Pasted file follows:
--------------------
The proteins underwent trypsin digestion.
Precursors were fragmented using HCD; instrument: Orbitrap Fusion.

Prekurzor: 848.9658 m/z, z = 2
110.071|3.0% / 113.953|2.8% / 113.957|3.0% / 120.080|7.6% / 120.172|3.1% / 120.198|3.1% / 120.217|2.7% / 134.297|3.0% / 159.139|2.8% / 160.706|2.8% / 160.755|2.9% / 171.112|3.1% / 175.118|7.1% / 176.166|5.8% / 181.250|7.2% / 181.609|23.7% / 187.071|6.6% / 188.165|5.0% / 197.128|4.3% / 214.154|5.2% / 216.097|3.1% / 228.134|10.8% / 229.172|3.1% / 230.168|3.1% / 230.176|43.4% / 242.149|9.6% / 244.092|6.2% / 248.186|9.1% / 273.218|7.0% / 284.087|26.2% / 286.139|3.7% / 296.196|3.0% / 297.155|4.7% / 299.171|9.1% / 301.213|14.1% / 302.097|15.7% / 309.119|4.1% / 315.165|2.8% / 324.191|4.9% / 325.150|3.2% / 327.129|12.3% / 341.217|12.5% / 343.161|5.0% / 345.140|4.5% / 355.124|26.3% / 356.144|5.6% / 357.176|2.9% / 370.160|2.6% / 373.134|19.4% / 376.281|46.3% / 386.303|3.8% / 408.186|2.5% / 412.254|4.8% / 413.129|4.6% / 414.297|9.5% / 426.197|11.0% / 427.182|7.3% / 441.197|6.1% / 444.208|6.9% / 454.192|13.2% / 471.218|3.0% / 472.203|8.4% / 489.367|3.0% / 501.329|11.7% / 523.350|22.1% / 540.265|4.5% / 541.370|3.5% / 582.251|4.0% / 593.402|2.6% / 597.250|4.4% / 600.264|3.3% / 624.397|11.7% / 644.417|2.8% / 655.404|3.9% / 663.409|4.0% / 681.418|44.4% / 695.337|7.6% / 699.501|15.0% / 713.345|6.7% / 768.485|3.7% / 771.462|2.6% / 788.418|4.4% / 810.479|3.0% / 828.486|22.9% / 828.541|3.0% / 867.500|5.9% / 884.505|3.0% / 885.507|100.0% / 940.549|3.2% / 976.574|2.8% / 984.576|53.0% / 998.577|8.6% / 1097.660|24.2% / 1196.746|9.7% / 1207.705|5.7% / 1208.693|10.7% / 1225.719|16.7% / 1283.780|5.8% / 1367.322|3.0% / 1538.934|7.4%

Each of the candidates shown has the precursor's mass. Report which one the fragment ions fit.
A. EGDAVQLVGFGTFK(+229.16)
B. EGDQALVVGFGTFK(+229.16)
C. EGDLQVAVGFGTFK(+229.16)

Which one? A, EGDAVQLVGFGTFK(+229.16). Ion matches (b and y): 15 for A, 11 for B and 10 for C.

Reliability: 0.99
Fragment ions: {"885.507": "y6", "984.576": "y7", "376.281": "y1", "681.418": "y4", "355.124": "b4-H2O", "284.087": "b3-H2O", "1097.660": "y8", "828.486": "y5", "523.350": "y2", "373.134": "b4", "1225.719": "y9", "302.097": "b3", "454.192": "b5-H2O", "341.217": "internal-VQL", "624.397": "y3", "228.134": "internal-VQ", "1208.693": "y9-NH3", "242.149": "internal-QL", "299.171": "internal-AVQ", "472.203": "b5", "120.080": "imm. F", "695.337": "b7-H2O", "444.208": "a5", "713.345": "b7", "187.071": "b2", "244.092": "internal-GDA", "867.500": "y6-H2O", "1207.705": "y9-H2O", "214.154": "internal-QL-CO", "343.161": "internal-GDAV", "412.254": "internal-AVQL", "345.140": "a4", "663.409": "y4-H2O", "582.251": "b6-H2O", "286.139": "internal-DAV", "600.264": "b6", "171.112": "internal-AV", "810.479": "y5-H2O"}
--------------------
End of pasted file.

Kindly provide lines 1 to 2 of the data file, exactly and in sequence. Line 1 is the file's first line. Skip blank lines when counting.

The proteins underwent trypsin digestion.
Precursors were fragmented using HCD; instrument: Orbitrap Fusion.